Dennis Gonzalez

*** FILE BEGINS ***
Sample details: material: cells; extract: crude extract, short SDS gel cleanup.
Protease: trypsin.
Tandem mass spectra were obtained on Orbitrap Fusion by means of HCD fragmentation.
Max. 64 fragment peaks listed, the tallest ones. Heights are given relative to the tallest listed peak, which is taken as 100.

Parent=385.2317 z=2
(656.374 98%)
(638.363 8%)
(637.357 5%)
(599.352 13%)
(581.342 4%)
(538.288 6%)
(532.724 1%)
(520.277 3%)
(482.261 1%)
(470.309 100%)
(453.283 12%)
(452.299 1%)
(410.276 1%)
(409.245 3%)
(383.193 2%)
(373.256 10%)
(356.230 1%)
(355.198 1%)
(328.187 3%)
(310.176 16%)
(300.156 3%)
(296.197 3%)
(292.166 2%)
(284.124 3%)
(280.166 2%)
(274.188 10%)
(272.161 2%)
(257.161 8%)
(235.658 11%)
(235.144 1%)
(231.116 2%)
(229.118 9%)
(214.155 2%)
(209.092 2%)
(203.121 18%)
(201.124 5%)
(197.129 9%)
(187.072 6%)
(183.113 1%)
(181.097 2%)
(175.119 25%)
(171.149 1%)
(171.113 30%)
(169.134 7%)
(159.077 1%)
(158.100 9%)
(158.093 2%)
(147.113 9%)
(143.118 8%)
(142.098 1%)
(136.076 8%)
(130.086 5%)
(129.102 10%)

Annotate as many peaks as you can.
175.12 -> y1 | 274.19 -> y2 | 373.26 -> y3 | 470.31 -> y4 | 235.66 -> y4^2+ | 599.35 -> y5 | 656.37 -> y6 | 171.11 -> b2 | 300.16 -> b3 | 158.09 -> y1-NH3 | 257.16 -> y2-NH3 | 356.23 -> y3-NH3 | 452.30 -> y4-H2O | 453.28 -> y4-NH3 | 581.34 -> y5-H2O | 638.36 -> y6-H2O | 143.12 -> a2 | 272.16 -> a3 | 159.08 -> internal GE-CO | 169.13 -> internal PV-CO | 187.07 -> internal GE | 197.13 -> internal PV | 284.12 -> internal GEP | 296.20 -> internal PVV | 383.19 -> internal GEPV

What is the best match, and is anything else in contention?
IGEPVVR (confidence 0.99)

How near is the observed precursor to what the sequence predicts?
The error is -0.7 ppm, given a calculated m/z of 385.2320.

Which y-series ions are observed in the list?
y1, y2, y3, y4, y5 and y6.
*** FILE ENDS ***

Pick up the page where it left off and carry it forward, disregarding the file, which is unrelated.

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Dallas-based trumpeter Gonzalez ventured to London where he hooked up with British stalwarts saxophonist Elton Dean and pianist Keith Tippett, trombonist Kim Corbet, South African expatriate drummer Louis Moholo, Brazilian bassist Marcio Mattos, and fellow American trumpeter Rob Blakeslee. This is an extraordinary band, one of the best of many that Gonzalez has assembled over the past three decades. He has written all but one of the seven compositions, which range from being mainstream structures to free jazz to township music, and to being simply vehicles for his friends to present their considerable improvisational mettle. Most ambitious are the long pieces: "Hymn for John Carter" and the two-part title selection. On the tribute to the great progressive clarinetist, funky 4/4 ostinato bass buoys horns using staggered, shifting phrases that are quite reminiscent Chris McGregor's big band Brotherhood of Breath. Tippett reaches the Cecil Taylor zone in his uninhibited solos and backing runs; the singing horns signify their ultimate unshackled freedom, and Moholo gets a virulent solo. The two-part "Catechism" has six segments, beginning with Tippett's engaging piano during "Burning Faith." He assimilates a harpsichord or gamelan sound by placing woodblocks on the strings, creating a muffled effect. Clarion horns and scatter shield improvisation with skittering melodies, ruminating piano, and crying alto emanate from Dean's set "The Limits of the Wilderness" and "Birth of the Stream." A medium swing section as a backdrop for a Kenny Wheeler-ish Blakeslee solo leads to a Tippett-Dean workout. Mournful trumpet, stair-step horns, and a collective improvisation codify "Testimonies of Injured Histories" and the finale "The Voice Crying in the Wilderness." It's quite an involved piece that demands a long attention span. "The Sunny Murray-Cecil Taylor Dancing Lesson" is less like the musicians it is named for; there's no rat-tat-tat-tat drumming or rambling pianistic expressionism in this composition of Gerard Bendiks, but there are more high, reverential tones from Tippett's piano, and more choppy horn charts from Dean's piquant saxello solo. There are two takes of the three-minute, happy, celebratory, horn-bred Kwela piece "Surely Goodness & Mercy" as well as a repeat of the first movement of "Catechism" titled "The Names We Are Known By," with Tippett's piano sans the woodblocks, and more emphasis on Mattos' plucky bass insertions and Moholo's chatty drums. While this surely is a one-shot band, it's a dream come true for Gonzalez, who only solos sparingly. His sound is a synthesis of bop and Don Cherry, but in the case of this recording, his instrument is the composition, and his way of expressing it comes out clearly through these masterful modern musicians. Highly recommended.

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